It is possible in most cases to schedule and carry out necessary work to hedgerows outside this period. The legislation makes provision for works (other than road or other construction works) to be carried out for reasons of public health and safety under the authority of any Minister or a body established by statute that lead to the destruction of vegetation. There is also a provision to enable the Minister for Environment, Heritage and Local Government to request from the relevant Minister or body details of any such works together with a statement of the public health and safety factors involved.
It shall not be an offence to destroy vegetation in the ordinary course of agriculture or forestry. Also it shall not be illegal to destroy vegetation while preparing or clearing a site for lawful building or construction works.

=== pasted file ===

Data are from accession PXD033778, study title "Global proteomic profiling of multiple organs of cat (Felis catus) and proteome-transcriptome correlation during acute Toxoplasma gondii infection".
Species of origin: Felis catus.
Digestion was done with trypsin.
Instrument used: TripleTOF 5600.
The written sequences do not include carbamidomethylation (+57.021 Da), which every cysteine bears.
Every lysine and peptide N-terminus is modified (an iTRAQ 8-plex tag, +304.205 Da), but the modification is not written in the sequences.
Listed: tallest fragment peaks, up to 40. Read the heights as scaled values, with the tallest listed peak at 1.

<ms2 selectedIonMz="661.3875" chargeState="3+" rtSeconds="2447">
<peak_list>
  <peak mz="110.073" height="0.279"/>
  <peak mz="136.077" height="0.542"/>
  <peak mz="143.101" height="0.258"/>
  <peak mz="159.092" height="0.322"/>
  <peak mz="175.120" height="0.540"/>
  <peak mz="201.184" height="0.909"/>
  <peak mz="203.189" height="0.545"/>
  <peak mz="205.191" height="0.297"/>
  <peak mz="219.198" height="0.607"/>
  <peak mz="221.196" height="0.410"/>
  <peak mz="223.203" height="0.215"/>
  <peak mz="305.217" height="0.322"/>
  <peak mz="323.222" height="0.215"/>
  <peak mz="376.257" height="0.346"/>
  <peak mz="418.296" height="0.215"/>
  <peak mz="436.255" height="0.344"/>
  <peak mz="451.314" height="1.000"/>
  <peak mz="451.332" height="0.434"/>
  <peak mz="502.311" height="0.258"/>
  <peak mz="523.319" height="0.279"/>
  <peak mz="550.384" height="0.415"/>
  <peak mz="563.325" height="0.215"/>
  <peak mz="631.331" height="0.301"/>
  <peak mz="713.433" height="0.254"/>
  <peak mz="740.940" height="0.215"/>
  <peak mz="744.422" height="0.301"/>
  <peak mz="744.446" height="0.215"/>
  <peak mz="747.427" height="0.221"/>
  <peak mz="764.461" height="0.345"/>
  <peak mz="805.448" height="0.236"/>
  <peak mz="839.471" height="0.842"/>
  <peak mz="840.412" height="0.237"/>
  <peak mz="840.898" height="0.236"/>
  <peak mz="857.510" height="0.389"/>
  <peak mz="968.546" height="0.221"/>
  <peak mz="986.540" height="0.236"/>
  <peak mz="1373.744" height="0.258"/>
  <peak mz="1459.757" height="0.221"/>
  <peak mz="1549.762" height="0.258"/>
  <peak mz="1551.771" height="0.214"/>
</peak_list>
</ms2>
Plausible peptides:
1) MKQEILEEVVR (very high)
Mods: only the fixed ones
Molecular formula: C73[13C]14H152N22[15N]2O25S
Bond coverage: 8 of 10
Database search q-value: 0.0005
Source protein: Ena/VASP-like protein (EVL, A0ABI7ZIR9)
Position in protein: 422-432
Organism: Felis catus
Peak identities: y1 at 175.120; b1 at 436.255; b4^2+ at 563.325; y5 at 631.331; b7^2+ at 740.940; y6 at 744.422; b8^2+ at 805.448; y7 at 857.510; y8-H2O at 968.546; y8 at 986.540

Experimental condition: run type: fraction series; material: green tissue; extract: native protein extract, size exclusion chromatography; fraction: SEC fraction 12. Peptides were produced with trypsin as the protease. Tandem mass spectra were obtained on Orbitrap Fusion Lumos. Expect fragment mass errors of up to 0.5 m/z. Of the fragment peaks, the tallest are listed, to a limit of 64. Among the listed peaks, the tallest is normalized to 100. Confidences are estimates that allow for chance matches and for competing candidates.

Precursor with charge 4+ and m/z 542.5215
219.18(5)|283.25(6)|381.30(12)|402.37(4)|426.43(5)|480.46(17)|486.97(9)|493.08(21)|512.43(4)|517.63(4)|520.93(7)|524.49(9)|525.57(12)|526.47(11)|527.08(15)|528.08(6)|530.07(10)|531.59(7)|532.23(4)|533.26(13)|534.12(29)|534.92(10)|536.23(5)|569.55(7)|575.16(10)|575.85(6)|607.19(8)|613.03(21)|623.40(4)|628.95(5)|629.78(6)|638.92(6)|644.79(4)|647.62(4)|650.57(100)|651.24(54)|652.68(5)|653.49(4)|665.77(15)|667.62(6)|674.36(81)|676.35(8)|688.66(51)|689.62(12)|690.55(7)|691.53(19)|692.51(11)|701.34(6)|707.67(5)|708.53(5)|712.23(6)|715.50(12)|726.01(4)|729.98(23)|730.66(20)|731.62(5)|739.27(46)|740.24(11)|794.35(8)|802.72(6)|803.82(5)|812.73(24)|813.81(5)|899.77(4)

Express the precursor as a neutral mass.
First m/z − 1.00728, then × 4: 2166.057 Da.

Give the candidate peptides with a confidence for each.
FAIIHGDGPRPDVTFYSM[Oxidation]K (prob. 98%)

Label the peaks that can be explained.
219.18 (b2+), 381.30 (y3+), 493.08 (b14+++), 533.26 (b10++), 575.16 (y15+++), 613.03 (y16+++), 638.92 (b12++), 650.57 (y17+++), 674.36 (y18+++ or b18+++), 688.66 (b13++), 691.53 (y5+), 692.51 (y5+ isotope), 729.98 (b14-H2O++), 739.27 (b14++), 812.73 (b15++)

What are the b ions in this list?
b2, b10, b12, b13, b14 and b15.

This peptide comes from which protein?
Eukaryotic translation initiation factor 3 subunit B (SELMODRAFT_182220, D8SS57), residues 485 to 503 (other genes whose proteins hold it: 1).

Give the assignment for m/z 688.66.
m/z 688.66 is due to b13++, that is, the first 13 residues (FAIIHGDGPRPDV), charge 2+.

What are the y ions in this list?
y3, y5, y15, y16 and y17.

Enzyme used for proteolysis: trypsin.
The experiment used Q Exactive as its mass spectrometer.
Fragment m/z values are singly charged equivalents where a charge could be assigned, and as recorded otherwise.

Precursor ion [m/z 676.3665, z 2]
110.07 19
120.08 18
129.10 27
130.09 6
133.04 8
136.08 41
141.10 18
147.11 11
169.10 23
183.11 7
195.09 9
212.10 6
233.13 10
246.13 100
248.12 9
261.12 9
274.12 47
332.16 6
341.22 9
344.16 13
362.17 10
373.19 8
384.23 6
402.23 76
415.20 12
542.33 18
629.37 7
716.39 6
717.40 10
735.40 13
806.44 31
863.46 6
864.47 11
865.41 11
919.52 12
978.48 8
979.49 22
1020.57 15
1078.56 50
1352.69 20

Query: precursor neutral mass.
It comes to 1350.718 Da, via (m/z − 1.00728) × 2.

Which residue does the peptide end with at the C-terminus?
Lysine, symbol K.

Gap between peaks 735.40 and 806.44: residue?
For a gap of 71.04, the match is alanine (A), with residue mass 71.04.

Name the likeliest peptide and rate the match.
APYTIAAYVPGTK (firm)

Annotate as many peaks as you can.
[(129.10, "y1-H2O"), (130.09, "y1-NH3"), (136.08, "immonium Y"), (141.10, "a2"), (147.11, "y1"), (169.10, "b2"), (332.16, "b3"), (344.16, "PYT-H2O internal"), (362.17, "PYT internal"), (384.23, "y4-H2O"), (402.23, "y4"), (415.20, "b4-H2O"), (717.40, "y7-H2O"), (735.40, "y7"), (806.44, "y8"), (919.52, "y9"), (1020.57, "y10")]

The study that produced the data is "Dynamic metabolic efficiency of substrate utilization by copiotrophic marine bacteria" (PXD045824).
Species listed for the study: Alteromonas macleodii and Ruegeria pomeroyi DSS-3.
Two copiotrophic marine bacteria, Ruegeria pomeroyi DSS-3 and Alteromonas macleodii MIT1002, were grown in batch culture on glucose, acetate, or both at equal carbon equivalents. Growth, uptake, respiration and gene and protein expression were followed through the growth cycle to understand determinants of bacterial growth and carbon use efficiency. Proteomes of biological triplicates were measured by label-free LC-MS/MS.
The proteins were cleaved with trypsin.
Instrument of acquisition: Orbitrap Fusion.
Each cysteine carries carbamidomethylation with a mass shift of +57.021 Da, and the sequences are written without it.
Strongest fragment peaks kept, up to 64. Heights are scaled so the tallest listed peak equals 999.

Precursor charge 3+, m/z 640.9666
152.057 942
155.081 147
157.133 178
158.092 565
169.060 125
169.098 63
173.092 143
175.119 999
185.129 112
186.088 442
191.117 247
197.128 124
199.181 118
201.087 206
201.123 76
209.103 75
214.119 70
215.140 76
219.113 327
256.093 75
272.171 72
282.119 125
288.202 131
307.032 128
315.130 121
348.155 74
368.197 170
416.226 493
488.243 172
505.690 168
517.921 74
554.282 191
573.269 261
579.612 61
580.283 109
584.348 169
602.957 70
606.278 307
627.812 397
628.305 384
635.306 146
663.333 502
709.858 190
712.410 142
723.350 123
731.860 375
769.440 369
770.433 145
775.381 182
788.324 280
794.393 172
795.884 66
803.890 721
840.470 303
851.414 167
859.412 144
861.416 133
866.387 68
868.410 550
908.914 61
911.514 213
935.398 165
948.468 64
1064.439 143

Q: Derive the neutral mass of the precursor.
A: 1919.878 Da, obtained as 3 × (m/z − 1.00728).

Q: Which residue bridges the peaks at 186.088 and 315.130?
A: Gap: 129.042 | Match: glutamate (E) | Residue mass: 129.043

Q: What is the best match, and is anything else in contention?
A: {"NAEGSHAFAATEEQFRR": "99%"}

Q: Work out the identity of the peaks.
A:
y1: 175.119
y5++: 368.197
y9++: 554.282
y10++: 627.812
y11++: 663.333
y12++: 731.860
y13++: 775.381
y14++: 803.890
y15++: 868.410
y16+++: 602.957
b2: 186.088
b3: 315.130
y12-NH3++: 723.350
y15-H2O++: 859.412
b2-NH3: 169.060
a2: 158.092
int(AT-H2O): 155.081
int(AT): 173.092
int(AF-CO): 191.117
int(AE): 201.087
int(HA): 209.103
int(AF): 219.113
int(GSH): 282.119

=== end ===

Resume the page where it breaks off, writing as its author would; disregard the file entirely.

It is the policy of the Minister to prosecute for offences under section 40 of the Wildlife Acts 1976 and 2000 and successful prosecutions have been taken under this section in recent years. Members of the public are encouraged to contact their local wildlife ranger and report instances where hedgerows are being destroyed during the prohibited period.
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Please DO NOT send any live, dead or skeletal remains of any creature whatsoever to Mooney Goes Wild.
If you find an injured animal or bird, please contact the National Parks & Wildlife Service on 1890 20 20 21, or BirdWatch Ireland, on 01 281-9878, or visit www.irishwildlifematters.ie